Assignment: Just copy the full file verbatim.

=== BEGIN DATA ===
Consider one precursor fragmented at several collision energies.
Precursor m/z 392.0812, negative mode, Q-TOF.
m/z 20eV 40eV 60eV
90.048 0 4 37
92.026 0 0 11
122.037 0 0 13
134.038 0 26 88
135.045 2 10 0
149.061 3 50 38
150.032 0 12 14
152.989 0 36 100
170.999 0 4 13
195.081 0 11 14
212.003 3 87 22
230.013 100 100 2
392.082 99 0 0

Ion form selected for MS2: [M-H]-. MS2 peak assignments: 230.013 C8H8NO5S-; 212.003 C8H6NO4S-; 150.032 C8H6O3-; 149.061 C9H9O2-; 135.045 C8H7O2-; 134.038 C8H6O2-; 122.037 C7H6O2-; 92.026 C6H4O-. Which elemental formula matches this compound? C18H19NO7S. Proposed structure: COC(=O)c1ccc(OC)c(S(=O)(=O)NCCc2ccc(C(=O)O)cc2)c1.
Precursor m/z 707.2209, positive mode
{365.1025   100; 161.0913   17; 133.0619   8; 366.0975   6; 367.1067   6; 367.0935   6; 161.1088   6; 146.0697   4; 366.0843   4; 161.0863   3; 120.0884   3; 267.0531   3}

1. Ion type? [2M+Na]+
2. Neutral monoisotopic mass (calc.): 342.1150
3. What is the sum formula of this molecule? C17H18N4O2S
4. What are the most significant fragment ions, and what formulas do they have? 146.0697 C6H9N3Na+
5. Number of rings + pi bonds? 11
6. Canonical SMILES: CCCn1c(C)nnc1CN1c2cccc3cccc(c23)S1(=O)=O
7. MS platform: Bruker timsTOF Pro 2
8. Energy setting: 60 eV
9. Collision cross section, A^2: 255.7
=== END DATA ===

Consider one precursor fragmented at several collision energies.
Precursor m/z 392.0812, negative mode, Q-TOF.
m/z 20eV 40eV 60eV
90.048 0 4 37
92.026 0 0 11
122.037 0 0 13
134.038 0 26 88
135.045 2 10 0
149.061 3 50 38
150.032 0 12 14
152.989 0 36 100
170.999 0 4 13
195.081 0 11 14
212.003 3 87 22
230.013 100 100 2
392.082 99 0 0

Ion form selected for MS2: [M-H]-. MS2 peak assignments: 230.013 C8H8NO5S-; 212.003 C8H6NO4S-; 150.032 C8H6O3-; 149.061 C9H9O2-; 135.045 C8H7O2-; 134.038 C8H6O2-; 122.037 C7H6O2-; 92.026 C6H4O-. Which elemental formula matches this compound? C18H19NO7S. Proposed structure: COC(=O)c1ccc(OC)c(S(=O)(=O)NCCc2ccc(C(=O)O)cc2)c1.
Precursor m/z 707.2209, positive mode
{365.1025   100; 161.0913   17; 133.0619   8; 366.0975   6; 367.1067   6; 367.0935   6; 161.1088   6; 146.0697   4; 366.0843   4; 161.0863   3; 120.0884   3; 267.0531   3}

1. Ion type? [2M+Na]+
2. Neutral monoisotopic mass (calc.): 342.1150
3. What is the sum formula of this molecule? C17H18N4O2S
4. What are the most significant fragment ions, and what formulas do they have? 146.0697 C6H9N3Na+
5. Number of rings + pi bonds? 11
6. Canonical SMILES: CCCn1c(C)nnc1CN1c2cccc3cccc(c23)S1(=O)=O
7. MS platform: Bruker timsTOF Pro 2
8. Energy setting: 60 eV
9. Collision cross section, A^2: 255.7